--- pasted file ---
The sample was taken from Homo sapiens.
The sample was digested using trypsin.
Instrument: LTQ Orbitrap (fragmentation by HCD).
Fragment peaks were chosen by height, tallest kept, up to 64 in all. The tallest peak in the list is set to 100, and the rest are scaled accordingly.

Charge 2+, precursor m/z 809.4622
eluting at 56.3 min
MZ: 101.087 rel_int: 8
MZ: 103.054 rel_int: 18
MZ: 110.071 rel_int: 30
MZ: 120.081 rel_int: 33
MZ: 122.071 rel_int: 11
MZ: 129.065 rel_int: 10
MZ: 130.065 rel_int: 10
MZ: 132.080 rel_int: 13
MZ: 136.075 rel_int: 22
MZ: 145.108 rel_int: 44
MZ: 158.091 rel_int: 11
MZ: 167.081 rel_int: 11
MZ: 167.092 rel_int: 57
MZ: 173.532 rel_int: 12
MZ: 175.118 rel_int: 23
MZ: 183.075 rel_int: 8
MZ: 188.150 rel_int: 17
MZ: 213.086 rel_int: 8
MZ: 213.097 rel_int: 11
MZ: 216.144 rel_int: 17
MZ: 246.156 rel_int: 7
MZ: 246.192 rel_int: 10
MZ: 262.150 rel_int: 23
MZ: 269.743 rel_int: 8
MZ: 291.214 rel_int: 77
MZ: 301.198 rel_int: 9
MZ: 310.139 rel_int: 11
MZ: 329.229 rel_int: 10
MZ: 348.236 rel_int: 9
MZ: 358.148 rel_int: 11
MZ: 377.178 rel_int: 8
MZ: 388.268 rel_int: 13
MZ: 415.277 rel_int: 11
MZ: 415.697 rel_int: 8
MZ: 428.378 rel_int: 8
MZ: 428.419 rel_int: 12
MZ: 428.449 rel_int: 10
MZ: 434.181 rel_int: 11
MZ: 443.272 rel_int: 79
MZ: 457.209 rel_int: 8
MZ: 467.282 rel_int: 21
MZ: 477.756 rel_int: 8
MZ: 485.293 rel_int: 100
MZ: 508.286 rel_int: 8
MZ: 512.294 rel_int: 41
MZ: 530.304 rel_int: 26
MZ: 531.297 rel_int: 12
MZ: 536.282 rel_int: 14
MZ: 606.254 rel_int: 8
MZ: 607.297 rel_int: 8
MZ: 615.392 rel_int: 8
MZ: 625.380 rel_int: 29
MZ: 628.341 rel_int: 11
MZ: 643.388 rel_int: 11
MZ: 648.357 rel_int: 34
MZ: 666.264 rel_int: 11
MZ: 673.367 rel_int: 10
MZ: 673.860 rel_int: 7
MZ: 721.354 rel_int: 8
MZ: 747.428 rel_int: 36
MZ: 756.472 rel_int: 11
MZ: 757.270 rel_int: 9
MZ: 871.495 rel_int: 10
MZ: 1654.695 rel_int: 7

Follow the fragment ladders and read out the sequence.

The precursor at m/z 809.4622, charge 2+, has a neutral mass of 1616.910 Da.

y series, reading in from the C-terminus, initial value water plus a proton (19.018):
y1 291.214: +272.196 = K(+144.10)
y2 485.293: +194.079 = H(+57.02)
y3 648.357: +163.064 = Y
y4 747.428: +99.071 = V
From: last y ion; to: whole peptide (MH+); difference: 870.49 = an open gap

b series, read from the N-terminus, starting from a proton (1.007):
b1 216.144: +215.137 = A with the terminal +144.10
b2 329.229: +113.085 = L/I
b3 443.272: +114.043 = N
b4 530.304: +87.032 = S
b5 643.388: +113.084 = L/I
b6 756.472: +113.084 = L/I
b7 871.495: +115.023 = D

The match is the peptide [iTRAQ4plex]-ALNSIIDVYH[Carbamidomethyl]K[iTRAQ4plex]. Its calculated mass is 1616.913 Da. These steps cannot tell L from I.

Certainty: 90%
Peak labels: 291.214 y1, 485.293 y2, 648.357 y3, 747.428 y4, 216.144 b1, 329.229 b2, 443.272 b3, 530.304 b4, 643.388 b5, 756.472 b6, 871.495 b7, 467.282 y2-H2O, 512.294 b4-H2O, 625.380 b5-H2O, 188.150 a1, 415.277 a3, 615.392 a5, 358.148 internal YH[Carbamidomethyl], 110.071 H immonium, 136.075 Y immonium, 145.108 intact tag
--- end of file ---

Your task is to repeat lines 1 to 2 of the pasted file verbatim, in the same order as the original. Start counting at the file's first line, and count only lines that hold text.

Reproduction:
The sample was taken from Homo sapiens.
The sample was digested using trypsin.